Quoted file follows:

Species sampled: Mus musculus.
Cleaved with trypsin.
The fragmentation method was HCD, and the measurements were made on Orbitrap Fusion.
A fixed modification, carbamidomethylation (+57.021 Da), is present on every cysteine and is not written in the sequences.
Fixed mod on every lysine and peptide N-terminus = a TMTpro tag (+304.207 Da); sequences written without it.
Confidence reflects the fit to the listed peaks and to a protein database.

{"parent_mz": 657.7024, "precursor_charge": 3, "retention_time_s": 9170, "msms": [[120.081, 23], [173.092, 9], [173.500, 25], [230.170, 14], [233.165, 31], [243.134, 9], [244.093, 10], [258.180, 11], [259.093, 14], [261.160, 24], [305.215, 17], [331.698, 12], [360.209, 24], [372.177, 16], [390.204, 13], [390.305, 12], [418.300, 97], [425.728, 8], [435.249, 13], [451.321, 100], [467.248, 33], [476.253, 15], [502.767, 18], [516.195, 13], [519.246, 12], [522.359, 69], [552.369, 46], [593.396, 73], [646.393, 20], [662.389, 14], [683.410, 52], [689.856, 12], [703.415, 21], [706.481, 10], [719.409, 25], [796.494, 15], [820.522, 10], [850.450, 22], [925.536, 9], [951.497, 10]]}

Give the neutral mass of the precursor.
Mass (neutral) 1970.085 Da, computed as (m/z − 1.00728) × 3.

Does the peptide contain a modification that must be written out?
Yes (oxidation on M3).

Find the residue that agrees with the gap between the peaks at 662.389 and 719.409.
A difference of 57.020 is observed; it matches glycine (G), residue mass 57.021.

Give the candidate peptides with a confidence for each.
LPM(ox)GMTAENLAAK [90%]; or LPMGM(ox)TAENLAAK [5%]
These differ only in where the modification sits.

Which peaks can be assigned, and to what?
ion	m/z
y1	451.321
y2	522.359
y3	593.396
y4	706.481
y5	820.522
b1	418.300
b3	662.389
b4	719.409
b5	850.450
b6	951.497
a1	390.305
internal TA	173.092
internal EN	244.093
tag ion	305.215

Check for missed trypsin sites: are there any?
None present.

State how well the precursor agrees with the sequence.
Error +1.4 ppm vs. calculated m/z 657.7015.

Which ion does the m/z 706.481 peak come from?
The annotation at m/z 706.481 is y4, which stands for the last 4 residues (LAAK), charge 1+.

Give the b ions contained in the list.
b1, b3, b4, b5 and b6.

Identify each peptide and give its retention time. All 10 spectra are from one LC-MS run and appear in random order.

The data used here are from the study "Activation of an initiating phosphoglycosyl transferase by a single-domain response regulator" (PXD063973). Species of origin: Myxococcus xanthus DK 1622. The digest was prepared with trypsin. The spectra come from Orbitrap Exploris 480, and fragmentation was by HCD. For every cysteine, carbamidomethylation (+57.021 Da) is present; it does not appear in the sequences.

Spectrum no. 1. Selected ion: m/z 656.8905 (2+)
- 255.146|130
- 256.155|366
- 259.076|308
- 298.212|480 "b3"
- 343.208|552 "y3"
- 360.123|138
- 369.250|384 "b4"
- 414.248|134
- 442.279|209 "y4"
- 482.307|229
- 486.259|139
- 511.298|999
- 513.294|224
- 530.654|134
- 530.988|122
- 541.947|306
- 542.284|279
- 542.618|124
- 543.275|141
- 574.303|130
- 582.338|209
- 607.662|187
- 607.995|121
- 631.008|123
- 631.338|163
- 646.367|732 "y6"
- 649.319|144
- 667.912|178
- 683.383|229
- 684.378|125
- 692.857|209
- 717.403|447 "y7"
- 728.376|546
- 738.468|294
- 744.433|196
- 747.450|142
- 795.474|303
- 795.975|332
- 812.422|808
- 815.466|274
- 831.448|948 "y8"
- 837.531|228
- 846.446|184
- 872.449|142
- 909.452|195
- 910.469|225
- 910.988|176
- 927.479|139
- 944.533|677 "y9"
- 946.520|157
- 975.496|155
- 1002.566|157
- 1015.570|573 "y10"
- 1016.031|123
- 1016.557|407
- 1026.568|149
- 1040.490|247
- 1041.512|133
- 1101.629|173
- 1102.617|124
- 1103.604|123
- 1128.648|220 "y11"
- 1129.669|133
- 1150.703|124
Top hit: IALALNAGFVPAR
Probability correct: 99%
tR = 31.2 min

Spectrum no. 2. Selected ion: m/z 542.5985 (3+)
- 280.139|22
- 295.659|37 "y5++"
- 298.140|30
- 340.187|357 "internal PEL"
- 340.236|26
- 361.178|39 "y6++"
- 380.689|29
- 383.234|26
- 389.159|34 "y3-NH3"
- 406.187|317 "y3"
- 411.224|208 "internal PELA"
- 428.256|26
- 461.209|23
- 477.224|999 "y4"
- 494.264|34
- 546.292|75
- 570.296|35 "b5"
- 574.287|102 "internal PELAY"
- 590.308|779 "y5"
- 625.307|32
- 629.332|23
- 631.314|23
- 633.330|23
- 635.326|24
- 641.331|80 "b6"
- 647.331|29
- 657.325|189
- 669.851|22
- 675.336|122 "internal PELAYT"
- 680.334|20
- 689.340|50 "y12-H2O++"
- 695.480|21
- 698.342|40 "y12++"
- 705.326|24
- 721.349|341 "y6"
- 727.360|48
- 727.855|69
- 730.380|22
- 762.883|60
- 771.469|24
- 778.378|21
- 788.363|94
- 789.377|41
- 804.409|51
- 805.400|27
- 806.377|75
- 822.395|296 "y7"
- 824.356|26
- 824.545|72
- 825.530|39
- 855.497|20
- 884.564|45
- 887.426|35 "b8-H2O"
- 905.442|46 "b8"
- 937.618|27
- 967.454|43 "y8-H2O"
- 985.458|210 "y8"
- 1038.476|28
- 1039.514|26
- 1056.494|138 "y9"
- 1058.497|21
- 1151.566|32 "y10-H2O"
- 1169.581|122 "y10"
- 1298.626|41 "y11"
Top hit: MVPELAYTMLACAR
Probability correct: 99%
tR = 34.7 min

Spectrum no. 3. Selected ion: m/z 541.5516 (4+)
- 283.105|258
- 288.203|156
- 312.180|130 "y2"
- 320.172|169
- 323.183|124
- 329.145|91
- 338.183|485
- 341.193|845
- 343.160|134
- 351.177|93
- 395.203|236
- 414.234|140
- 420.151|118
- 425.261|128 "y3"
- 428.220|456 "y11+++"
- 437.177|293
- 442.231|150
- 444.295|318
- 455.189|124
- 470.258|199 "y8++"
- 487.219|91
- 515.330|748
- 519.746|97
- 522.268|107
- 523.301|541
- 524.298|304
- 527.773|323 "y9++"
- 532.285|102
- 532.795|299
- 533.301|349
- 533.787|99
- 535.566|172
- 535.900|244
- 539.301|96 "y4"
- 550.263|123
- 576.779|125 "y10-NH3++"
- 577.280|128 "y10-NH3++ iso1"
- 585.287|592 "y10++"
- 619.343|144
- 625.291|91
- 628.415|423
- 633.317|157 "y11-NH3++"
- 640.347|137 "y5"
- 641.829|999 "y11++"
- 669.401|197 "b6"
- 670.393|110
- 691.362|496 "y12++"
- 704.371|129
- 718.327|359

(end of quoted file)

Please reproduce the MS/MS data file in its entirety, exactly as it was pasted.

Species sampled: Mus musculus.
Cleaved with trypsin.
The fragmentation method was HCD, and the measurements were made on Orbitrap Fusion.
A fixed modification, carbamidomethylation (+57.021 Da), is present on every cysteine and is not written in the sequences.
Fixed mod on every lysine and peptide N-terminus = a TMTpro tag (+304.207 Da); sequences written without it.
Confidence reflects the fit to the listed peaks and to a protein database.

{"parent_mz": 657.7024, "precursor_charge": 3, "retention_time_s": 9170, "msms": [[120.081, 23], [173.092, 9], [173.500, 25], [230.170, 14], [233.165, 31], [243.134, 9], [244.093, 10], [258.180, 11], [259.093, 14], [261.160, 24], [305.215, 17], [331.698, 12], [360.209, 24], [372.177, 16], [390.204, 13], [390.305, 12], [418.300, 97], [425.728, 8], [435.249, 13], [451.321, 100], [467.248, 33], [476.253, 15], [502.767, 18], [516.195, 13], [519.246, 12], [522.359, 69], [552.369, 46], [593.396, 73], [646.393, 20], [662.389, 14], [683.410, 52], [689.856, 12], [703.415, 21], [706.481, 10], [719.409, 25], [796.494, 15], [820.522, 10], [850.450, 22], [925.536, 9], [951.497, 10]]}

Give the neutral mass of the precursor.
Mass (neutral) 1970.085 Da, computed as (m/z − 1.00728) × 3.

Does the peptide contain a modification that must be written out?
Yes (oxidation on M3).

Find the residue that agrees with the gap between the peaks at 662.389 and 719.409.
A difference of 57.020 is observed; it matches glycine (G), residue mass 57.021.

Give the candidate peptides with a confidence for each.
LPM(ox)GMTAENLAAK [90%]; or LPMGM(ox)TAENLAAK [5%]
These differ only in where the modification sits.

Which peaks can be assigned, and to what?
ion	m/z
y1	451.321
y2	522.359
y3	593.396
y4	706.481
y5	820.522
b1	418.300
b3	662.389
b4	719.409
b5	850.450
b6	951.497
a1	390.305
internal TA	173.092
internal EN	244.093
tag ion	305.215

Check for missed trypsin sites: are there any?
None present.

State how well the precursor agrees with the sequence.
Error +1.4 ppm vs. calculated m/z 657.7015.

Which ion does the m/z 706.481 peak come from?
The annotation at m/z 706.481 is y4, which stands for the last 4 residues (LAAK), charge 1+.

Give the b ions contained in the list.
b1, b3, b4, b5 and b6.

Identify each peptide and give its retention time. All 10 spectra are from one LC-MS run and appear in random order.

The data used here are from the study "Activation of an initiating phosphoglycosyl transferase by a single-domain response regulator" (PXD063973). Species of origin: Myxococcus xanthus DK 1622. The digest was prepared with trypsin. The spectra come from Orbitrap Exploris 480, and fragmentation was by HCD. For every cysteine, carbamidomethylation (+57.021 Da) is present; it does not appear in the sequences.

Spectrum no. 1. Selected ion: m/z 656.8905 (2+)
- 255.146|130
- 256.155|366
- 259.076|308
- 298.212|480 "b3"
- 343.208|552 "y3"
- 360.123|138
- 369.250|384 "b4"
- 414.248|134
- 442.279|209 "y4"
- 482.307|229
- 486.259|139
- 511.298|999
- 513.294|224
- 530.654|134
- 530.988|122
- 541.947|306
- 542.284|279
- 542.618|124
- 543.275|141
- 574.303|130
- 582.338|209
- 607.662|187
- 607.995|121
- 631.008|123
- 631.338|163
- 646.367|732 "y6"
- 649.319|144
- 667.912|178
- 683.383|229
- 684.378|125
- 692.857|209
- 717.403|447 "y7"
- 728.376|546
- 738.468|294
- 744.433|196
- 747.450|142
- 795.474|303
- 795.975|332
- 812.422|808
- 815.466|274
- 831.448|948 "y8"
- 837.531|228
- 846.446|184
- 872.449|142
- 909.452|195
- 910.469|225
- 910.988|176
- 927.479|139
- 944.533|677 "y9"
- 946.520|157
- 975.496|155
- 1002.566|157
- 1015.570|573 "y10"
- 1016.031|123
- 1016.557|407
- 1026.568|149
- 1040.490|247
- 1041.512|133
- 1101.629|173
- 1102.617|124
- 1103.604|123
- 1128.648|220 "y11"
- 1129.669|133
- 1150.703|124
Top hit: IALALNAGFVPAR
Probability correct: 99%
tR = 31.2 min

Spectrum no. 2. Selected ion: m/z 542.5985 (3+)
- 280.139|22
- 295.659|37 "y5++"
- 298.140|30
- 340.187|357 "internal PEL"
- 340.236|26
- 361.178|39 "y6++"
- 380.689|29
- 383.234|26
- 389.159|34 "y3-NH3"
- 406.187|317 "y3"
- 411.224|208 "internal PELA"
- 428.256|26
- 461.209|23
- 477.224|999 "y4"
- 494.264|34
- 546.292|75
- 570.296|35 "b5"
- 574.287|102 "internal PELAY"
- 590.308|779 "y5"
- 625.307|32
- 629.332|23
- 631.314|23
- 633.330|23
- 635.326|24
- 641.331|80 "b6"
- 647.331|29
- 657.325|189
- 669.851|22
- 675.336|122 "internal PELAYT"
- 680.334|20
- 689.340|50 "y12-H2O++"
- 695.480|21
- 698.342|40 "y12++"
- 705.326|24
- 721.349|341 "y6"
- 727.360|48
- 727.855|69
- 730.380|22
- 762.883|60
- 771.469|24
- 778.378|21
- 788.363|94
- 789.377|41
- 804.409|51
- 805.400|27
- 806.377|75
- 822.395|296 "y7"
- 824.356|26
- 824.545|72
- 825.530|39
- 855.497|20
- 884.564|45
- 887.426|35 "b8-H2O"
- 905.442|46 "b8"
- 937.618|27
- 967.454|43 "y8-H2O"
- 985.458|210 "y8"
- 1038.476|28
- 1039.514|26
- 1056.494|138 "y9"
- 1058.497|21
- 1151.566|32 "y10-H2O"
- 1169.581|122 "y10"
- 1298.626|41 "y11"
Top hit: MVPELAYTMLACAR
Probability correct: 99%
tR = 34.7 min

Spectrum no. 3. Selected ion: m/z 541.5516 (4+)
- 283.105|258
- 288.203|156
- 312.180|130 "y2"
- 320.172|169
- 323.183|124
- 329.145|91
- 338.183|485
- 341.193|845
- 343.160|134
- 351.177|93
- 395.203|236
- 414.234|140
- 420.151|118
- 425.261|128 "y3"
- 428.220|456 "y11+++"
- 437.177|293
- 442.231|150
- 444.295|318
- 455.189|124
- 470.258|199 "y8++"
- 487.219|91
- 515.330|748
- 519.746|97
- 522.268|107
- 523.301|541
- 524.298|304
- 527.773|323 "y9++"
- 532.285|102
- 532.795|299
- 533.301|349
- 533.787|99
- 535.566|172
- 535.900|244
- 539.301|96 "y4"
- 550.263|123
- 576.779|125 "y10-NH3++"
- 577.280|128 "y10-NH3++ iso1"
- 585.287|592 "y10++"
- 619.343|144
- 625.291|91
- 628.415|423
- 633.317|157 "y11-NH3++"
- 640.347|137 "y5"
- 641.829|999 "y11++"
- 669.401|197 "b6"
- 670.393|110
- 691.362|496 "y12++"
- 704.371|129
- 718.327|359